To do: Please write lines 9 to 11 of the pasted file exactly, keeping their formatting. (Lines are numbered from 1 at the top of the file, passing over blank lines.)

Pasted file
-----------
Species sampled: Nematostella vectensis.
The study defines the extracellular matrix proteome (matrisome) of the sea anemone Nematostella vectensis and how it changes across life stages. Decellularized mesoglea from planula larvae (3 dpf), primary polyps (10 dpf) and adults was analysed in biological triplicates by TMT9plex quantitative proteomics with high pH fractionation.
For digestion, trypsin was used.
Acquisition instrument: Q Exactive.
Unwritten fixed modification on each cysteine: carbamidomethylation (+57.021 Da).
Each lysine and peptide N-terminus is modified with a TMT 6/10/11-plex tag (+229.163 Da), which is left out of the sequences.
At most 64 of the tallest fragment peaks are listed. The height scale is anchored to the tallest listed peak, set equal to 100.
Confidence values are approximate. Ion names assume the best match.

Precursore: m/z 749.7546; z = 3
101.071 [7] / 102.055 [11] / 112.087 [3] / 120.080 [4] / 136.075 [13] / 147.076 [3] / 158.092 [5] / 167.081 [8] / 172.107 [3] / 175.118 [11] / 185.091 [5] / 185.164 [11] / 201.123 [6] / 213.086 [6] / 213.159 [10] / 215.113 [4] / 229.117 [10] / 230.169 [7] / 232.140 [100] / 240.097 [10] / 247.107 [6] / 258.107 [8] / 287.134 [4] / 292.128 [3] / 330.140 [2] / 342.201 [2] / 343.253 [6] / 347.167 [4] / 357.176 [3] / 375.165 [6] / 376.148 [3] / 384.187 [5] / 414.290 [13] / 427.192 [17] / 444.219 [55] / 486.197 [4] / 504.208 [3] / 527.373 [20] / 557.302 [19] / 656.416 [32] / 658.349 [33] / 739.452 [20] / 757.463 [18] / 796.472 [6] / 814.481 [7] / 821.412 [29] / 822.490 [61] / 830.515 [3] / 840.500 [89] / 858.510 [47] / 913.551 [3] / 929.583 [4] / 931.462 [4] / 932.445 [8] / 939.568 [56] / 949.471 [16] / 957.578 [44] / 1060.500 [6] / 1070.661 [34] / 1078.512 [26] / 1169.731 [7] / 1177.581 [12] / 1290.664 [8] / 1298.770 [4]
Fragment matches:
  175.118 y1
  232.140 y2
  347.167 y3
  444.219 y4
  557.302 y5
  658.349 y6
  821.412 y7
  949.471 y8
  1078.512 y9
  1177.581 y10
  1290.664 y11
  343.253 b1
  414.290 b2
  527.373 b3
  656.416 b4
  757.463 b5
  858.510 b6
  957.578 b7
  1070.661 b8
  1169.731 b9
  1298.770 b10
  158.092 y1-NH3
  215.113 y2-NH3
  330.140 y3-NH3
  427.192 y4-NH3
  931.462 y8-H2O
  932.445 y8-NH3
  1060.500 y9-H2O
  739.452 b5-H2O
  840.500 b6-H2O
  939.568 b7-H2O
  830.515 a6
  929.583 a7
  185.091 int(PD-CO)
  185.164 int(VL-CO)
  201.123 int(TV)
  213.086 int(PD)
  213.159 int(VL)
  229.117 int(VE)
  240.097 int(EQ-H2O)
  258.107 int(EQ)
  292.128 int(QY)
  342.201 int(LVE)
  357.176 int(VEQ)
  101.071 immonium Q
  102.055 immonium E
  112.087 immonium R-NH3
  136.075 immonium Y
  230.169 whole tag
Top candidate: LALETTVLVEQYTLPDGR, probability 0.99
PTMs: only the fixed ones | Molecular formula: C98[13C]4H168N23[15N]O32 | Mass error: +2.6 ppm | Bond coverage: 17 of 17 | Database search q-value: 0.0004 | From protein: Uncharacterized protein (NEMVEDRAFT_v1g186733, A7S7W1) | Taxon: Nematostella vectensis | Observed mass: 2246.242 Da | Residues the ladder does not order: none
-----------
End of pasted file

Precursore: m/z 749.7546; z = 3
101.071 [7] / 102.055 [11] / 112.087 [3] / 120.080 [4] / 136.075 [13] / 147.076 [3] / 158.092 [5] / 167.081 [8] / 172.107 [3] / 175.118 [11] / 185.091 [5] / 185.164 [11] / 201.123 [6] / 213.086 [6] / 213.159 [10] / 215.113 [4] / 229.117 [10] / 230.169 [7] / 232.140 [100] / 240.097 [10] / 247.107 [6] / 258.107 [8] / 287.134 [4] / 292.128 [3] / 330.140 [2] / 342.201 [2] / 343.253 [6] / 347.167 [4] / 357.176 [3] / 375.165 [6] / 376.148 [3] / 384.187 [5] / 414.290 [13] / 427.192 [17] / 444.219 [55] / 486.197 [4] / 504.208 [3] / 527.373 [20] / 557.302 [19] / 656.416 [32] / 658.349 [33] / 739.452 [20] / 757.463 [18] / 796.472 [6] / 814.481 [7] / 821.412 [29] / 822.490 [61] / 830.515 [3] / 840.500 [89] / 858.510 [47] / 913.551 [3] / 929.583 [4] / 931.462 [4] / 932.445 [8] / 939.568 [56] / 949.471 [16] / 957.578 [44] / 1060.500 [6] / 1070.661 [34] / 1078.512 [26] / 1169.731 [7] / 1177.581 [12] / 1290.664 [8] / 1298.770 [4]
Fragment matches: